Tied Richmond council race with gay candidate to be decided Tuesday

  • by Matthew S. Bajko, Assistant Editor
  • Monday December 5, 2022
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Gay Richmond, California city council candidate Cesar Zepeda is tied with his opponent in the race. Photo: Courtesy Cesar Zepeda<br>
Gay Richmond, California city council candidate Cesar Zepeda is tied with his opponent in the race. Photo: Courtesy Cesar Zepeda

Tuesday morning, inside the chambers of the Richmond City Council, Cesar Zepeda will learn if he will join the governing body as the representative from the East Bay city's District 2. At 9 a.m. City Clerk Pamela Christian will determine by random draw the winner of his tied council race.

After trailing his opponent, Andrew Butt, for weeks following the November 8 election, Zepeda ended up in a dead tie with Butt when the final vote count was posted last Wednesday, November 30. They both received 1,921 votes.

With neither candidate asking for a recount, it is now up to the clerk to break the tie in a process detailed under the city's election rules. Christian on Saturday invited Zepeda and Butt to join her in the council chambers Tuesday at 9 a.m. for the event. (It will be streamed live online here.

"Each of you will write your name on paper and place it in an unmarked green envelope, seal it, and place it in our voting bag. Each of you will have an opportunity to shake the bag, and then I will draw an envelope," wrote Christian.

Whomever's name is picked becomes the new council member when the election winners are sworn into office in January.

If Zepeda is declared the winner, he will become the first out gay man to serve on the Richmond City Council and its second LGBTQ member. The first, lesbian former councilmember Jovanka Beckles, now serves on the board for the regional AC Transit system.

Another out candidate had also run for a Richmond council seat on the November 8 ballot. But Jamin Pursell, who is nonbinary and queer, lost their District 4 race.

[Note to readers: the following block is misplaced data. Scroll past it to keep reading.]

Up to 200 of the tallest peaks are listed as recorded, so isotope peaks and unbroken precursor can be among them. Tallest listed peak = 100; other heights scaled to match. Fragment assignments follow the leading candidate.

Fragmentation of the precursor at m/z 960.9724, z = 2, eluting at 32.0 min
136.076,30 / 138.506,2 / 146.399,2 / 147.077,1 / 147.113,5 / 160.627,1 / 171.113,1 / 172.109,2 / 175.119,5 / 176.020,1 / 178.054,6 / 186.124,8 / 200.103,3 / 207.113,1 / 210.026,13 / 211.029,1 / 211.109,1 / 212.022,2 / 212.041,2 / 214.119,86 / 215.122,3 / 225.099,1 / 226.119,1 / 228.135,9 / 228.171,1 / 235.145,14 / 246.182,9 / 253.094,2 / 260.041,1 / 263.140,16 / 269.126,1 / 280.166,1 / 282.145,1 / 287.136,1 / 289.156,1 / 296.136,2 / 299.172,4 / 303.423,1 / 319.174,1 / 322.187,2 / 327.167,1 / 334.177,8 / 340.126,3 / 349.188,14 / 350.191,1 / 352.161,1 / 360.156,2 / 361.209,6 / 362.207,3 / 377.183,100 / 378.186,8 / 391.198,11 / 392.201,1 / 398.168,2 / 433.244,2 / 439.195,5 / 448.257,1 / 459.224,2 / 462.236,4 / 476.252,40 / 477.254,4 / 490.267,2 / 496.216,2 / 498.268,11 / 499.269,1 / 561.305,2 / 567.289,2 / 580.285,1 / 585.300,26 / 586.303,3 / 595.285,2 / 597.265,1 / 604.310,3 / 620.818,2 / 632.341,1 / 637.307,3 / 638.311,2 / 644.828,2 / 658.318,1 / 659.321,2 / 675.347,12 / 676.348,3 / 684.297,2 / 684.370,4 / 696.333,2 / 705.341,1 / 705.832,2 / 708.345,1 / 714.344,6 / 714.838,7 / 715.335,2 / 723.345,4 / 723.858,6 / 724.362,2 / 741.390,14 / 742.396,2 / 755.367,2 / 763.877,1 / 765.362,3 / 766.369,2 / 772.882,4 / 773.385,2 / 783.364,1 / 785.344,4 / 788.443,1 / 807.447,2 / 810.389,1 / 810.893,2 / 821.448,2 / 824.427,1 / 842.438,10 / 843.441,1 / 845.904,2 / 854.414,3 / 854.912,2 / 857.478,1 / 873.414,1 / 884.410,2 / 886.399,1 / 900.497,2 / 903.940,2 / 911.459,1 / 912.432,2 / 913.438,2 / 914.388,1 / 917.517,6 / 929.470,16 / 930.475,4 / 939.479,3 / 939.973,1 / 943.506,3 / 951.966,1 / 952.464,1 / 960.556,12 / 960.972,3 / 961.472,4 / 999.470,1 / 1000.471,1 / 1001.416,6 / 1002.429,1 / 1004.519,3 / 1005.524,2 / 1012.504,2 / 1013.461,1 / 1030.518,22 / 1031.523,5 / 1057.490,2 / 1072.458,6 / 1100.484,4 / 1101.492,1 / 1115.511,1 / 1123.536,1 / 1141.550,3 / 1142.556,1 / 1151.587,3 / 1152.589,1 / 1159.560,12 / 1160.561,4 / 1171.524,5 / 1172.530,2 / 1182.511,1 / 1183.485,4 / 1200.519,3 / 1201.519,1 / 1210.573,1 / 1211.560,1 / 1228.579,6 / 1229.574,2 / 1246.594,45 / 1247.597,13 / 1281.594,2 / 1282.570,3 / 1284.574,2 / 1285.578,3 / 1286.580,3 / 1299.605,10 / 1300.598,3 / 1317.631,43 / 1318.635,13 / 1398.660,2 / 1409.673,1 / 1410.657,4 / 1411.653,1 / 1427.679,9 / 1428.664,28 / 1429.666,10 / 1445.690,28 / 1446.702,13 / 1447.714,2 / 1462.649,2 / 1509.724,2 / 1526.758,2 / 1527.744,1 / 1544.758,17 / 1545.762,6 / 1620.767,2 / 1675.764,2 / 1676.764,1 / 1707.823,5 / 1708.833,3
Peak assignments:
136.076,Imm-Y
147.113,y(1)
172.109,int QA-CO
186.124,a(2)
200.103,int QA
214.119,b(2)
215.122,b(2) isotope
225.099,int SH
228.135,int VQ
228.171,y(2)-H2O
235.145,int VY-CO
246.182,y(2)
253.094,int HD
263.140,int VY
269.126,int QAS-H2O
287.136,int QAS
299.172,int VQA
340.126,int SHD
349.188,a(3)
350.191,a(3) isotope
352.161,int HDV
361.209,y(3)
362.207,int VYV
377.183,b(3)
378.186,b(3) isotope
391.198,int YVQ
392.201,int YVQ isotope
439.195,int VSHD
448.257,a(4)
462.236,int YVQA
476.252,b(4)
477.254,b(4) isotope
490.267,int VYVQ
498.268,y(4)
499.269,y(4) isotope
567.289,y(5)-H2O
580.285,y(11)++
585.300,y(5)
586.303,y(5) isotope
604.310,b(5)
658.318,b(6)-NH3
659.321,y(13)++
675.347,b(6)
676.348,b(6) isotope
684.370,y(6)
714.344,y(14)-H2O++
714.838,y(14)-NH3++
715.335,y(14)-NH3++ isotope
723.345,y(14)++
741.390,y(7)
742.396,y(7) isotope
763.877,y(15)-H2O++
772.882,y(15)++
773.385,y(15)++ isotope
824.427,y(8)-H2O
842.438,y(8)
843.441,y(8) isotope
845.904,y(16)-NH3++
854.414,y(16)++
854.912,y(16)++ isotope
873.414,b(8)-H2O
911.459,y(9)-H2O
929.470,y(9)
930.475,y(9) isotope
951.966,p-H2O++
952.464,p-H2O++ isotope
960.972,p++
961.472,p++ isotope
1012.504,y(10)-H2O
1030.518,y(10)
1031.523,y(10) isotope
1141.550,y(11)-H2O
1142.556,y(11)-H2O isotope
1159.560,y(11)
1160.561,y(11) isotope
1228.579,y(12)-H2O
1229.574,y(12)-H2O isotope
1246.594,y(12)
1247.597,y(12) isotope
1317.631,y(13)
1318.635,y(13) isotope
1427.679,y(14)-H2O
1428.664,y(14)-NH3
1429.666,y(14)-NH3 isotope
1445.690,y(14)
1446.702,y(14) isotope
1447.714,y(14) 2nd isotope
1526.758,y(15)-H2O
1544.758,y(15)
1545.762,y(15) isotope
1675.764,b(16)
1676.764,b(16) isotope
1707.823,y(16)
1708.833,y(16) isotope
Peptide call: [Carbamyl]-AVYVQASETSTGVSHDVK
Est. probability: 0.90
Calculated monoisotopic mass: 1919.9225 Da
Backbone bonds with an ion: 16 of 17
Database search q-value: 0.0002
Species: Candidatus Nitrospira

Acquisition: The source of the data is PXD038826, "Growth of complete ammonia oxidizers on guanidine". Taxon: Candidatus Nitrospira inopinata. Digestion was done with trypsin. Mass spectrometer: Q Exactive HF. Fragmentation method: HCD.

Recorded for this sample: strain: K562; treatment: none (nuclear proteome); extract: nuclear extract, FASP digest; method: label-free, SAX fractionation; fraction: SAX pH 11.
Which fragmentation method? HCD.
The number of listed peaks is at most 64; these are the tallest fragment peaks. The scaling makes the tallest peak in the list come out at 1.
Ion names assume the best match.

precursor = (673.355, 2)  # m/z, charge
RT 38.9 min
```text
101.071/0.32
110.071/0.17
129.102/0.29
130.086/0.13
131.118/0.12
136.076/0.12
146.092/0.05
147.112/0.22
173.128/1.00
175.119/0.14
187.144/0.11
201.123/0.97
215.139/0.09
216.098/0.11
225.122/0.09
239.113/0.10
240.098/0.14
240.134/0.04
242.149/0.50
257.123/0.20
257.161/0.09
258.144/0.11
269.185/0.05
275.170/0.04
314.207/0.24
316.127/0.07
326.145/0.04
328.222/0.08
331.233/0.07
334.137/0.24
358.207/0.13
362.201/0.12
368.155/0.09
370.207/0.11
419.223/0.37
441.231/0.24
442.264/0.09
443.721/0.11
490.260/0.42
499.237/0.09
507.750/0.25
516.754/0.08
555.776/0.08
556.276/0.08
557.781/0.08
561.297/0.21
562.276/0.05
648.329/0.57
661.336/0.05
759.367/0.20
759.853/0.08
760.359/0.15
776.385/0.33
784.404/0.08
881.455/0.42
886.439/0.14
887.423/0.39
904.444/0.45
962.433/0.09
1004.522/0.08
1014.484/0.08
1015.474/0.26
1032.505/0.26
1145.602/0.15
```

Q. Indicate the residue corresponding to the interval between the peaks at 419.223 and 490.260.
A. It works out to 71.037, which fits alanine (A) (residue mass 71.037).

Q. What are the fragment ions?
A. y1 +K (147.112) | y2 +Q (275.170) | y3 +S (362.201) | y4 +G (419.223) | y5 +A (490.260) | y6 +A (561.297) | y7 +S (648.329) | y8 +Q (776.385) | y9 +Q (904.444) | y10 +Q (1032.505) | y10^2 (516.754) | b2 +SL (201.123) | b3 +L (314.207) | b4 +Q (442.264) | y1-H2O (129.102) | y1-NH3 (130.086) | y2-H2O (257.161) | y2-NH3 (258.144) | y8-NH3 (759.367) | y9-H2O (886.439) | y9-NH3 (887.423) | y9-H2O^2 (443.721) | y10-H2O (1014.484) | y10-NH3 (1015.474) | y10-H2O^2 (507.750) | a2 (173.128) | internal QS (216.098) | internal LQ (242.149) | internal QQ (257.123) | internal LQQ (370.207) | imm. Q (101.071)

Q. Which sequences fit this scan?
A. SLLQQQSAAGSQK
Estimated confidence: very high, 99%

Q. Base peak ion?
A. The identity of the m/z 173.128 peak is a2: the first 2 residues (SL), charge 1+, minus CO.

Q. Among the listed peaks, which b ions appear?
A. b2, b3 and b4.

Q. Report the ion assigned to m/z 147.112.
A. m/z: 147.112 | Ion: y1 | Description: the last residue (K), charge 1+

Zepeda has called Richmond home since he moved there from Mexico when he was 8 years old. He had grown up in the small city of San Martin in Jalisco State.

As an adult, Zepeda became a homeowner and neighborhood leader in the city's Hilltop district. He also helped organize its Pride celebrations and launched an LGBTQ Democratic club for Contra Costa County.

He lost his first bid for a city council seat in 2016 and, three years later, was appointed to a vacant seat on the West County Wastewater District board. Rather than seek election this year to a full four-year term on it, Zepeda sought the council seat.

"Definitely shocked," said Zepeda, 42, had told the Bay Area Reporter last week about the outcome of his race. "I want to say, in a way, it is exciting."

Because, explained Zepeda, it is proof that every person's vote matters.

"This is really showcasing the power of the individual vote," said Zepeda, president of the wastewater board.

One reason Zepeda believes he ended up in the position he now finds himself is because he knocked on the doors of voters whose ballots had been rejected to ask them to "cure" them so they would be tabulated. In a process known as "ballot curing," voters whose mailed-in ballots were rejected for lacking a date on the envelope, or their signature didn't appear to match the one on file with the election's department, had until November 30 to correct the issue in order for their vote to be counted.

Zepeda had worked up to the deadline to reach the impacted voters, even though he didn't know which candidate they had voted for in the council race.

"I totally believe every vote matters and every vote has to be counted," said Zepeda.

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